512 hours is a far cry from the bloodied performance pieces the artist became known for, worlds away from where she started so many years ago. This exhibition is quiet and subtle, and Abramovic is the mother hen, guiding her visitors into a space of reflection, meditation and contemplation. Located in London, I find this piece really resonates with viewers living in the fast paced city from all corners of the world, no matter age, gender or race. I believe her interaction with visitors to the gallery is one of utmost importance in a place where we all constantly rush at an unreal pace. We all need some time to be still and reflect, something which is very often put on the back burner.Many may find her to have gone soft, others have called her a sell out. I believe Abramovic has not been afraid to age, develop and most importantly, she is still giving back to her viewer, in her own subtly powerful way.


Thoughts and opinions welcome.    marina-abramovic-7

Pi Artworks Retrospective Exhibition Nezaket Ekici

Since discovering Eastcastle Street early last year I have regularly visited this side street of small independent galleries tucked away behind the busy commercial buzz of Oxford Street.
In 1998 Pi Artworks was founded by Yesim Turanli and is a gallery that has been dedicated to introducing both Turkish and International contemporary artists to the growing art scene in Istanbul. In 2013, Pi Artworks opened the first Turkish gallery in London on Eastcastle Street. Their most recent exhibition, (After) Love at Last Sight, is the first solo UK Exhibition of Berlin based Turkish performance artist Nezaket Ekici.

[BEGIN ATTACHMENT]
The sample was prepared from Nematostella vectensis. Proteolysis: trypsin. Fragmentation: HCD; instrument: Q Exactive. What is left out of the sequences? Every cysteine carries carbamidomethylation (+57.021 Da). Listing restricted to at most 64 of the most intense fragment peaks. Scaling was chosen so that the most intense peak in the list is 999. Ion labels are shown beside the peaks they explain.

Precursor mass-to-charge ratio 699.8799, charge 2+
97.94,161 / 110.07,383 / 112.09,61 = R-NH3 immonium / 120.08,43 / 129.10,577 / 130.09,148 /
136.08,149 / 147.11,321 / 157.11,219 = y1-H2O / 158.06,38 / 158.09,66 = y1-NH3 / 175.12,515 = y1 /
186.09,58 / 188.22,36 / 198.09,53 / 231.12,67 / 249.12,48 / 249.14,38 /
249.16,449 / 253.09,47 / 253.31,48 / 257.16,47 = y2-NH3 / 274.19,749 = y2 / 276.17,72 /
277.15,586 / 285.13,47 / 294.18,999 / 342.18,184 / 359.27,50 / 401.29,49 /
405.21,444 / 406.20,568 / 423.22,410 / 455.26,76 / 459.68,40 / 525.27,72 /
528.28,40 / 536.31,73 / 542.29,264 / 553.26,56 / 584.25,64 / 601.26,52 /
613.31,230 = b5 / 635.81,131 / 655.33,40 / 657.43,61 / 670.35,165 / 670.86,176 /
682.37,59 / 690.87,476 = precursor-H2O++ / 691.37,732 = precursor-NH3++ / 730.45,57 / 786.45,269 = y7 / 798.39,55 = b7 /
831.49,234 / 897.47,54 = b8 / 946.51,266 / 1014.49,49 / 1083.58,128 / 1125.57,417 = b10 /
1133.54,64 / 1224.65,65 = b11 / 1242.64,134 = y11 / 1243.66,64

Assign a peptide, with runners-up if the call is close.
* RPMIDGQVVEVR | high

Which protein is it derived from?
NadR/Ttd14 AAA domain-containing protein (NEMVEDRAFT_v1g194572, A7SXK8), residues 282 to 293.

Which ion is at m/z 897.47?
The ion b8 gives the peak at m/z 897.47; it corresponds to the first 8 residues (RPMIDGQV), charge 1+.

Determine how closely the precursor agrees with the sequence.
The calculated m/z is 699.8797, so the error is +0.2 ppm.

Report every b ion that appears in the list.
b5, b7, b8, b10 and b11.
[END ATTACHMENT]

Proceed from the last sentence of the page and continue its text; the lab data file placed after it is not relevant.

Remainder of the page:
The retrospective focuses on the last 13 years of Ekici’s work within performance art and begins with a 3 day live performance of the installation Emotion in Motion. Situated in the far right corner of the gallery space, the room is filled with the artist’s personal belongings. The white space is then covered in pink lipstick kisses by the artist over 3 days. This creates a surrealist replica of Ekici’s living room, a homage to intimate spaces and emotions. There is an apparent interplay between the private and the public space, a consciousness of space and its inhabitants. Even though the artist is no longer present at the time of my visit, her presence is indicated. The traces which have been left resonate beyond the momentary performance and turn art as a process into a semi-permanent piece.
Ekici is the central figure in most of her work, which is often exhaustive in its duration and contains repeated motions. Influences can clearly be traced back to earlier 21st century predecessors of performance, from Abramovic to Chris Burden, which is not surprising as her background includes 3 years of Study under Abramovic at Braunschweig University of Art (HBK). However, although this adds to her legitimacy in the performance field, she stands as an artist in her own right. Using humour and a vigorous personal presence to execute her artistic visions and her work feels surprisingly inclusive, removed from any narcissistic notions. This is largely due to the thematics in her work, addressing issues ranging from human rights, lines between reality and fiction, cultural as well as religious diversity and differences.
Pi Artworks makes a fitting introduction to an artist who deserves an international voice. She combines culturally significant philosophical ideologies and art of the 21st century with current relevant and important social issues, managing to do so with the strong momentary impact that performance and installation art should have. On-top of this, the execution of her work is strong enough to carry its impact beyond the performance or installation itself and the documentations of her work manage to hold most, if not all of the intended impact.
Artist website:
Address:
London
55 Eastcastle Street London W1W 8EG
Tel:+44 207 637 8403
nezaket-ekici
“Emotion in Motion,” performance artist Nezaket Ekici’s 2000 work, was performed again at Pi Artworks, London. (Photo: Prash Guru)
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Artist Focus: Jean-Michel Basquiat